In buzzing capital such as Oslo, smooth public transportation makes all the rush hour difference. The commuting business has greatly benefited from the mission-critical communications that keeps the Oslo Metro employees up-to-date and connected.
- Police forces (17)
- Broadband (14)
- Nationwide communications (13)
- Cities, municipalities and states (11)
- Metros, railways and roads (10)
- Fire services (8)
- Airports (7)
- Sporting and other events (7)
- Medical services and healthcare (3)
- Customs and border security (2)
- Electricity and power companies (2)
- Defence and crisis management (1)
- Research projects (1)
VIRVE - nationwide public safety network in Finland »
The VIRVE network is in shared used by a wide variety of organizations:
Tranvía de Murcia »
Murcia is the seventh largest city in Spain. The city launched its first tram services on the 17.5-km long Tram Line 1 in June 2011. The ‘V’ shaped line runs from Estadio Nueva Condomina in the north-east to University of Murcia campus in the north-west.
Barents Rescue cross-border exercise »
Barents Rescue is an international rescue exercise between the countries in the Barents region. One clever solution lets authorities from different countries communicate and coordinate with each other easily. It was tested during the exercise and it also works in a real emergency.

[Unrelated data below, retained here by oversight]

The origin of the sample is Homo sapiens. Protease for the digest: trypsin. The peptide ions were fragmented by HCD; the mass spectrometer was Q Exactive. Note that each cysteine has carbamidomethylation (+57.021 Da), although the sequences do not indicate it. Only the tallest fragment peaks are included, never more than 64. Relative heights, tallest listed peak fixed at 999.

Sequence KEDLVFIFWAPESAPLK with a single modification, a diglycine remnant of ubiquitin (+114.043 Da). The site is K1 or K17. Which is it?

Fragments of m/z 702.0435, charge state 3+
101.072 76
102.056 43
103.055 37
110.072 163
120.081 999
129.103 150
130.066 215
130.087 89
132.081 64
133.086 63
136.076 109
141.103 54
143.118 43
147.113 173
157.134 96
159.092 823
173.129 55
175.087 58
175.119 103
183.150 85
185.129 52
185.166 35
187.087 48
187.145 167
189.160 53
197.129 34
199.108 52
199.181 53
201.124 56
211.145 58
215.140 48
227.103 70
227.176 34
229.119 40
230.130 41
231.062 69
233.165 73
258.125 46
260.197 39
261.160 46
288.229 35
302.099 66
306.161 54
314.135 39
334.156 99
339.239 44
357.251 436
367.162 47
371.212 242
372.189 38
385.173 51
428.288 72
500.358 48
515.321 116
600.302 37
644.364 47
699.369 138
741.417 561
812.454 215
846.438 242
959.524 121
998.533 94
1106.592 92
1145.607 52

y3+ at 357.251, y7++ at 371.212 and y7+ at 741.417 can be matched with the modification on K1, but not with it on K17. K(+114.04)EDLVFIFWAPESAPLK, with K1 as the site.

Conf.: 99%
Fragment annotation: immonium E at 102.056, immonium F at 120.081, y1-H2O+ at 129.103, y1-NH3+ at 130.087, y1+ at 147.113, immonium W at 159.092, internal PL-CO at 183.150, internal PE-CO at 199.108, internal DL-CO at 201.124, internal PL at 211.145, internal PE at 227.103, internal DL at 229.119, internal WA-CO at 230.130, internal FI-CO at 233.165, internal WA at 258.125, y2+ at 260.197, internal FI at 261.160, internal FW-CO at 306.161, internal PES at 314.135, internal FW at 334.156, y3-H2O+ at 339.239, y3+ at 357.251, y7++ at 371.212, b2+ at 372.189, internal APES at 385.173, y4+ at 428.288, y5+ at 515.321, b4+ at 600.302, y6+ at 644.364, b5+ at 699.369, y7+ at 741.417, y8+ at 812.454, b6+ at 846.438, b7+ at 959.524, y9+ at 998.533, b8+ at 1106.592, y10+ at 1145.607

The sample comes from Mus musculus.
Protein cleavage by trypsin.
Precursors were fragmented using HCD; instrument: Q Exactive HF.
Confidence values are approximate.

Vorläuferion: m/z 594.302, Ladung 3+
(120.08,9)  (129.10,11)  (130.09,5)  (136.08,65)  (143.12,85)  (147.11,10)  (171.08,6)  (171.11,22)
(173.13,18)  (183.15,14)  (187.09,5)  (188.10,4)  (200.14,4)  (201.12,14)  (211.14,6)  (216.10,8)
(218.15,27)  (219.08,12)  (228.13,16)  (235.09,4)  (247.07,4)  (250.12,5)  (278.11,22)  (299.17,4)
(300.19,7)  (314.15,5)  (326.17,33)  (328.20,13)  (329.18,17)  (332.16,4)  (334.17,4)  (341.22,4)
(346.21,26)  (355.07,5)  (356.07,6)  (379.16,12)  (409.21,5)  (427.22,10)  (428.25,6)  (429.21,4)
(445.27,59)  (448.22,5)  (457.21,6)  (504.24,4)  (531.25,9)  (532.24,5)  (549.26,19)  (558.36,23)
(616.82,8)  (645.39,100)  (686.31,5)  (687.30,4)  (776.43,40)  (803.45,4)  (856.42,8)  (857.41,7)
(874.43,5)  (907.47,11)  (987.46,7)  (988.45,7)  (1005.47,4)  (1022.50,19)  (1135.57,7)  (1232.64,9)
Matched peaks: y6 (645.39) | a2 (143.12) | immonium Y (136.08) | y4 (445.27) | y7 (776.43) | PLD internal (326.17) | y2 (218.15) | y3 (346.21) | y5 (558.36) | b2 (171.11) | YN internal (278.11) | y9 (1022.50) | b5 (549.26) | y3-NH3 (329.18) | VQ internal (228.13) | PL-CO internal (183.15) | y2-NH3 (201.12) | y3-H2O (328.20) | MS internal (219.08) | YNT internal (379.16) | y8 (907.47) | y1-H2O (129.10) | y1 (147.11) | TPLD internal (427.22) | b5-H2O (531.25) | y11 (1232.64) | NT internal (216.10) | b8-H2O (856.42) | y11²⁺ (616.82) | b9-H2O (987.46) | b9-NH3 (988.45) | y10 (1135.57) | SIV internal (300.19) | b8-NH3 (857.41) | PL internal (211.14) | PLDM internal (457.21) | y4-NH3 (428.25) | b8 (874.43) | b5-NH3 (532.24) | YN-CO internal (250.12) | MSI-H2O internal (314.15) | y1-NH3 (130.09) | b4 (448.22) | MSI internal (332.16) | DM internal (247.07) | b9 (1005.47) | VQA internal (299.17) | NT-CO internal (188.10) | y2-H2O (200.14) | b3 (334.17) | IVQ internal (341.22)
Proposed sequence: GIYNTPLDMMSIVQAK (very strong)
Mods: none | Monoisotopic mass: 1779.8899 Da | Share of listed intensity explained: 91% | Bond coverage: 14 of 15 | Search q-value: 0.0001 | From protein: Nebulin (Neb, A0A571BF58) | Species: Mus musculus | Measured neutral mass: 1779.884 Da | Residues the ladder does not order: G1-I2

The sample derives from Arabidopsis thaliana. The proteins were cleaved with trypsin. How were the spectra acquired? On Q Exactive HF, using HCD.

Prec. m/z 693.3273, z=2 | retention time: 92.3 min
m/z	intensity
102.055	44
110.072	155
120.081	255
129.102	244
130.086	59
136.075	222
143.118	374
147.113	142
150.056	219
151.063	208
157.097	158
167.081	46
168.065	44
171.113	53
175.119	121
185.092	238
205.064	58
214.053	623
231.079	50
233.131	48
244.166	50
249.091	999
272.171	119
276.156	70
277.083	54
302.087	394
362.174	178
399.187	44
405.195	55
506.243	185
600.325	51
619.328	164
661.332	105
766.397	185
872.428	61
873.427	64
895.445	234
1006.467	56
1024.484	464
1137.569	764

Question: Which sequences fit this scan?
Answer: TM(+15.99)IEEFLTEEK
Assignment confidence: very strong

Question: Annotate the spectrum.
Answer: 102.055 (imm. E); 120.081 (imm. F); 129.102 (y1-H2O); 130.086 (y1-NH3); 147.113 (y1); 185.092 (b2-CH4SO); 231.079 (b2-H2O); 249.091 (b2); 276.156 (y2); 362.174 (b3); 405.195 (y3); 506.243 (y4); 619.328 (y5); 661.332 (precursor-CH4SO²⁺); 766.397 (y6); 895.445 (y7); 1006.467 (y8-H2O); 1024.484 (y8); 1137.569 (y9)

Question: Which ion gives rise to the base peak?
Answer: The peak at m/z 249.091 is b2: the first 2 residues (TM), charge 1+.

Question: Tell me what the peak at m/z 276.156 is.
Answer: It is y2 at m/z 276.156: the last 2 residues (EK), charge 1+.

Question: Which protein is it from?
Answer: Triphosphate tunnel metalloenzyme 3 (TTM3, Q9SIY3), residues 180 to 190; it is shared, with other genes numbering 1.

Munich Security Conference (MSC) »
Each February, the Munich Security Conference brings together more than 450 high profile decision-makers from around the world. Professional communications are key to the security of the event.
PRIORITY research project »
PRIORITY is a major project that will research, develop and trial critical communication solutions for authorities and remote businesses. A key target will be to complement existing mission critical voice and messaging services with broadband data capability, using commercial 4G and 5G wireless networks.
Shock-proof networks »
Resilient communication networks keep public safety agencies in touch despite power disruptions and extreme rain.
Formula 1 races »
With Formula 1 race car drivers hitting speeds of 360 kilometers an hour -achieving acceleration of more than 5G, or five times the force of the earth's gravity - perhaps it's no surprise that crashes were once part of the scene at Grand Prix races.